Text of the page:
When you’re a kid, falling is just a part of life. Wiping out on your bike? Not unusual. Tripping over your own feet while you’re running outside? Also fairly typical. Kids are very limber so, no big deal. They don’t typically stay down for very long.
The same can’t be said as you age. Falling becomes much more of a concern as you age. One reason for this is that bones break easier and heal slower when you’re older. Older individuals might have a harder time standing back up after a fall, so they spend more time in pain lying on the floor. Because of this, falls are the number one injury-connected cause of death in people over 65.
That’s why tools and devices that can reduce falls are always being sought out by healthcare professionals. New research appears to suggest that we might have found one such device: hearing aids.
Can falls be caused by hearing loss
In order to determine why hearing aids can help prevent falls, it helps to ask a relevant question: does hearing loss make a fall more likely in the first place? In some situations, it seems that the answer is a strong yes.
So the question is, why would the danger of falling be raised by hearing loss?
That connection isn’t exactly intuitive. After all, hearing loss doesn’t directly influence your ability to move or see. But this sort of direct impact on your mobility, and an elevated risk of falling, can be a consequence of some hearing loss symptoms. Some of those symptoms include:
- Loss of balance: How does hearing loss impact your balance? Well, your general balance depends greatly on your inner ear. So when hearing loss impacts your inner ear, you may find yourself a little more likely to get dizzy, experience vertigo, or have trouble maintaining your balance. Because of this, you could fall down more often.
- High-frequency sounds get lost: When you go into an arena, you know how even if your eyes are closed, you can tell you’re in a large space? Or when you get into a car and you instantly know you’re in a small space? Your ears are actually using something similar to “echolocation” and high-frequency sound to assist your spatial awareness. You will lose the ability to quickly make those judgment calls when hearing loss causes you to lose those high-frequency tones. Loss of situational awareness and disorientation can be the consequences.
- Exhaustion: When you have untreated hearing loss, your ears are continuously straining, and your brain is often working overtime. This means your brain is exhausted more often than not. An attentive brain will identify and steer clear of obstacles, which will reduce the risk of falling.
- Depression: Social isolation and maybe even mental decline can be the outcome of untreated hearing loss. When you’re socially separated, you might be more likely to stay at home, where tripping dangers abound, and be less likely to have help nearby.
- You have less situational awareness: You might not be capable of hearing the sound of your neighbor’s footsteps, the dog barking next door, or an approaching vehicle when you have untreated hearing loss. Your situational awareness might be significantly affected, in other words. Can loss of hearing make you clumsy like this? Well, in a way yes, daily tasks can become more dangerous if your situational awareness is jeopardized. And your risk of stumbling into something and falling will be slightly higher.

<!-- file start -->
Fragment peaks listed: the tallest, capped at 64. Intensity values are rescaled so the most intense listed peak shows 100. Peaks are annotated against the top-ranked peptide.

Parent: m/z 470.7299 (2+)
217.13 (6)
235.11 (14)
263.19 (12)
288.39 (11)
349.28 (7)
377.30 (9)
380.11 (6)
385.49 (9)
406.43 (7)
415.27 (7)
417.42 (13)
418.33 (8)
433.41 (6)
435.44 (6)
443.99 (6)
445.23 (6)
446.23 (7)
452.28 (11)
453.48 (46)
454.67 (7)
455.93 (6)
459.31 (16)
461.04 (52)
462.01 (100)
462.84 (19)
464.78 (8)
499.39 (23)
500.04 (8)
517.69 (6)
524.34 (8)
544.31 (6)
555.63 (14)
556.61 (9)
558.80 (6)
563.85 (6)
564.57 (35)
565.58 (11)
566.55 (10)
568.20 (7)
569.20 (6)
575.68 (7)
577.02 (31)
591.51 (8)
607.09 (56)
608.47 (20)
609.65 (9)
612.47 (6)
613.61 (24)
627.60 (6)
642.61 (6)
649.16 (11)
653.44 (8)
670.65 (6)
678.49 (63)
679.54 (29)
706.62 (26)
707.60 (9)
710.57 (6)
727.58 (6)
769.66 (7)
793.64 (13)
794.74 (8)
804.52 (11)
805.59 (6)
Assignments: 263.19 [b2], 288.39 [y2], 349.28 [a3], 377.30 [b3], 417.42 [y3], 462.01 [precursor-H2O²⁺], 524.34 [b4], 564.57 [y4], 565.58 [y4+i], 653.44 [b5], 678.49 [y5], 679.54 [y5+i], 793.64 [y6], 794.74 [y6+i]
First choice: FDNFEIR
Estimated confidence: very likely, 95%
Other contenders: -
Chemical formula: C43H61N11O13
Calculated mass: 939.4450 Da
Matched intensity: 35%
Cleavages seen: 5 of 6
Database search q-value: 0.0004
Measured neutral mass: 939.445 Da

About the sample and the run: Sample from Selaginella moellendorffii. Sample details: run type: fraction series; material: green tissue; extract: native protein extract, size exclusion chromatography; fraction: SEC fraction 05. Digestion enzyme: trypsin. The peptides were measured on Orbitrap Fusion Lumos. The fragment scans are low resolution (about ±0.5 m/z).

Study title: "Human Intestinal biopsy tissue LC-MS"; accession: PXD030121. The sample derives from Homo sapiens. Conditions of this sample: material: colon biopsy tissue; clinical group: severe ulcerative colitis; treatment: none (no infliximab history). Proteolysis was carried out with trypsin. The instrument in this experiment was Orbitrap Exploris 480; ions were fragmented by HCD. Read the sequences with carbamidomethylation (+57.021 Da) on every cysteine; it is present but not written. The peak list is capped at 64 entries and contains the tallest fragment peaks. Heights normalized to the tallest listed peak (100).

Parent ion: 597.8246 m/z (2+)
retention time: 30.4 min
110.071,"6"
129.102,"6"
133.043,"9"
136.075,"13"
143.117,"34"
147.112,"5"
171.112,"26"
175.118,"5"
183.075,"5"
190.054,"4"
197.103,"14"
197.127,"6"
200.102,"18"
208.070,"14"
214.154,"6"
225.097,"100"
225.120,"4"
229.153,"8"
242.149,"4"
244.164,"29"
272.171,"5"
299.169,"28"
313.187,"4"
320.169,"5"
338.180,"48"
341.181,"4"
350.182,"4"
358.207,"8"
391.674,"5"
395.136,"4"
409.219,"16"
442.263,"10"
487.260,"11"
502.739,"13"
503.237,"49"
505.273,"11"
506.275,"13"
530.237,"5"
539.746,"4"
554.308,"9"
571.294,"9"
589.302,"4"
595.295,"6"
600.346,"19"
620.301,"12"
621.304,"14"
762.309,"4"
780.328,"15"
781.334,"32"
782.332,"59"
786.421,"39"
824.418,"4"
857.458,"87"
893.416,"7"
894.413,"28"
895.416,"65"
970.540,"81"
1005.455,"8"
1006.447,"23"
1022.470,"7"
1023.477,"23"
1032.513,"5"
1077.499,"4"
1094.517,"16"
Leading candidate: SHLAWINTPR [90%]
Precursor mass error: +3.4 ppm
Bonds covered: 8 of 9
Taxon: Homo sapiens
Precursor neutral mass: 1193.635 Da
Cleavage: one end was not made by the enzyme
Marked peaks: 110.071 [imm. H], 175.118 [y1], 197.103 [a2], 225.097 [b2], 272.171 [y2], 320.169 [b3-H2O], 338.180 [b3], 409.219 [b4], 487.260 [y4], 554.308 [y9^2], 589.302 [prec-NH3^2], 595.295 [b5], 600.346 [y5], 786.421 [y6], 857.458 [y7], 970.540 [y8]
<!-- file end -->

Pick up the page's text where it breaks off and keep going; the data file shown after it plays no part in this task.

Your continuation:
Age is also a consideration when it comes to hearing loss-related falls. You’re more likely to develop progressing and irreversible hearing loss. At the same time, you’re more likely to have a fall. As a result, when you get older, falls are more likely to have severe consequences.
How can the danger of falling be reduced by wearing hearing aids?
It makes sense that hearing aids would be part of the remedy when hearing loss is the problem. And this is being confirmed by new research. One recent study found that wearing hearing aids could cut your risk of a fall in half.
In the past, these figures (and the link between hearing aids and remaining on your feet) were a bit less clear. That’s to some extent because individuals often fail to wear their hearing aids. So it was inconclusive how often hearing aid users were falling. This wasn’t because the hearing aids weren’t working, it was because people weren’t wearing them.
The method of this research was conducted differently and maybe more precisely. Individuals who used their hearing aids now and again were separated from individuals who wore them all of the time.
So how can you avoid falls by using hearing aids? Generally speaking, they keep you more vigilant, more concentrated, and less exhausted. It doesn’t hurt that you have increased spatial awareness. Additionally, many hearing aids come with safety features designed to activate in the case of a fall. This can mean you get assistance quicker (this is essential for individuals 65 or older).
Regularly using your hearing aids is the key here.
Prevent falls with new hearing aids
Hearing aids can help you reunite with your friends, enjoy quality time with your loved ones, and remain in touch with everybody who’s important in your life.
They can also help prevent a fall!
Schedule an appointment with us today if you want to know more about how your quality of life can be enhanced.